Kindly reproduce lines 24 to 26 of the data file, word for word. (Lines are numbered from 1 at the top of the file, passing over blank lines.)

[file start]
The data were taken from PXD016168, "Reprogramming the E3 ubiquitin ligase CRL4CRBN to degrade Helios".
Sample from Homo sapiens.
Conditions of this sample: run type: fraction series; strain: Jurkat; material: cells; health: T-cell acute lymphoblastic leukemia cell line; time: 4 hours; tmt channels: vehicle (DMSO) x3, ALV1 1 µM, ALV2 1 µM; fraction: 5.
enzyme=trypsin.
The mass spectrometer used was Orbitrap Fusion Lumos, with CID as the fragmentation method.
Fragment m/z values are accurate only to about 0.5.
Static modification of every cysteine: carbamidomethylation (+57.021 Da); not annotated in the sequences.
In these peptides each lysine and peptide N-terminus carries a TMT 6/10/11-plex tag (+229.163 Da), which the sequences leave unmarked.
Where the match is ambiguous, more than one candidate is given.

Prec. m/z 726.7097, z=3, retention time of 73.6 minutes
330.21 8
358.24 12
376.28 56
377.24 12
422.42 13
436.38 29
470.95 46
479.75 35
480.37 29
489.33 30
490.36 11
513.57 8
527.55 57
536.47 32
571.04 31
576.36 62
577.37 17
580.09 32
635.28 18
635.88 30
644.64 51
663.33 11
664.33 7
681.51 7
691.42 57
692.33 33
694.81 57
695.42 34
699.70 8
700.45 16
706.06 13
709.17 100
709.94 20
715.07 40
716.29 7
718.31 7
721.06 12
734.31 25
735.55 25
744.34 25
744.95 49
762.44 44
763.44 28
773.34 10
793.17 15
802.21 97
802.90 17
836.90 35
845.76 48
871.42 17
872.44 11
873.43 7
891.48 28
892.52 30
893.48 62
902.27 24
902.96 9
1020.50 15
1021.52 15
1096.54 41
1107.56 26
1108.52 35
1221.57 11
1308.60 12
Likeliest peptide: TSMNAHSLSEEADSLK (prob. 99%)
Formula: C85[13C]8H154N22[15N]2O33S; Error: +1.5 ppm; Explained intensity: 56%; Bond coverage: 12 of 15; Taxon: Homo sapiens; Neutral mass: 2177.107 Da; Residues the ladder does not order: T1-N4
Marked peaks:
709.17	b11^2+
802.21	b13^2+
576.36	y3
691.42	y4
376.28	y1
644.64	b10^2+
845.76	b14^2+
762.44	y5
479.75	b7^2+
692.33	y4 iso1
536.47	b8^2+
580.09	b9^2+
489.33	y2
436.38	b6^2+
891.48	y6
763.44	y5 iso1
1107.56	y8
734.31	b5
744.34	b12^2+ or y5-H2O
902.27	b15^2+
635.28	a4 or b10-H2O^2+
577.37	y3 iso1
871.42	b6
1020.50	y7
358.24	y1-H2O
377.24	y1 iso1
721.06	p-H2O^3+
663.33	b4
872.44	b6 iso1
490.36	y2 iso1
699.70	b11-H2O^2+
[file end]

536.47 32
571.04 31
576.36 62